We gathered these last winter, and they sat in a bin on my counter for the past 10 months to fully dry as I had read that would cause them to release the seeds. It worked for most of them and I coaxed the few seeds that were stuck in tighter spots in the cones out using a knife blade. Rather than storing these until next spring, I am going to wet-stratify them in a paper towel in a ziplock bag in the fridge for the next month. The paper towel is wetter than I intended, so I will leave the bag open for a few days to evaporate a bit of that water. You can’t see it in the photo, but I have written a note to myself in sharpie on the bag – stratified Oct 4, check Nov 4. I read that it should be a minimum 4 week cold stratification. Then check and plant any that are sprouting, and put the rest back to continue stratifying. I am planning a trip back to where we got the seeds to scrape up some soil and get the right micro-organisms for these guys when they are planted.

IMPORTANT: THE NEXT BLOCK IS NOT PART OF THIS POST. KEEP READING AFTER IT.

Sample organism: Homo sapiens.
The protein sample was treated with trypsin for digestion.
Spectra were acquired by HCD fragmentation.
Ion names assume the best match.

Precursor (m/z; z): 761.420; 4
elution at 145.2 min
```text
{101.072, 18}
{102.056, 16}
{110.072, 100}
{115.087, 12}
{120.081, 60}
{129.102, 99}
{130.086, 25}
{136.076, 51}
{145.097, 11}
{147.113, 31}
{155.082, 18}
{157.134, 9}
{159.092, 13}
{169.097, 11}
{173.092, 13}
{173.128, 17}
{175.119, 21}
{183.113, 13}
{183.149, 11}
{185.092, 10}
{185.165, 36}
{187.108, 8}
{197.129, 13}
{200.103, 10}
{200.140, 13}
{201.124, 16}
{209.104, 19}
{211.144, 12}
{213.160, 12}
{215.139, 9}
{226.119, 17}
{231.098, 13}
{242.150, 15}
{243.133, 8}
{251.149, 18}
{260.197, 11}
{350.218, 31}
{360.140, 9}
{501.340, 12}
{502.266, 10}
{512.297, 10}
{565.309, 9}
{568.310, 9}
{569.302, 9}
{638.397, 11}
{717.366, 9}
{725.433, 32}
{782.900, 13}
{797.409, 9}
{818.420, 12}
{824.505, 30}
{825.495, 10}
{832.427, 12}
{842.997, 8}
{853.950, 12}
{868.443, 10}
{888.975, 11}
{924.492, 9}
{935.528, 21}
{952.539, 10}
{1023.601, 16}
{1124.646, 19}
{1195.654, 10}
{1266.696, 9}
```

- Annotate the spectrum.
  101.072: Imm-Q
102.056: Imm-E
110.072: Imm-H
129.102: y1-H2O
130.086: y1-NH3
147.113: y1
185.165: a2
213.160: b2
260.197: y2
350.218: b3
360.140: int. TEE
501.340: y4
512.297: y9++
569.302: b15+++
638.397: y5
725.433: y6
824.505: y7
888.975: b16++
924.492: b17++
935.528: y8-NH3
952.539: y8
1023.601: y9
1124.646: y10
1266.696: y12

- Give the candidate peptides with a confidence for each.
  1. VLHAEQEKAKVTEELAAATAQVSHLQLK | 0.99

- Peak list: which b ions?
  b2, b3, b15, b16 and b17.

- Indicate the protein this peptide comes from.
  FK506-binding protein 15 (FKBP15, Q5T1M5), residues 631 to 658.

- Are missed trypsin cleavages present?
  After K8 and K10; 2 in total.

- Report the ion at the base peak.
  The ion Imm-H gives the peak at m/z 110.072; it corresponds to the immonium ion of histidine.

(3) Garry oak
These are from my yard. We seem to be having a real mast year for acorns, so I gathered a big bag (had to compete with Steller jays for the ones in the trees – they can have the ones too high for me to reach – and the goats zoomed in and grabbed any that I dropped on the ground).
Apparently Garry oak acorns do not require stratification, but have some chemical that suppresses germination until sufficient rainfall has occurred to wash it off. Sorry, I don’t know what it is, but I read that somewhere. So I have been alternately soaking (for a day or two) and then draining these (leaving them out of water for a day or so and then putting them back in fresh water) and after about 4 changes of water I started to see signs of germination. I have about a dozen already planted in pots and you can see the little sprouts from some of those I haven’t planted yet.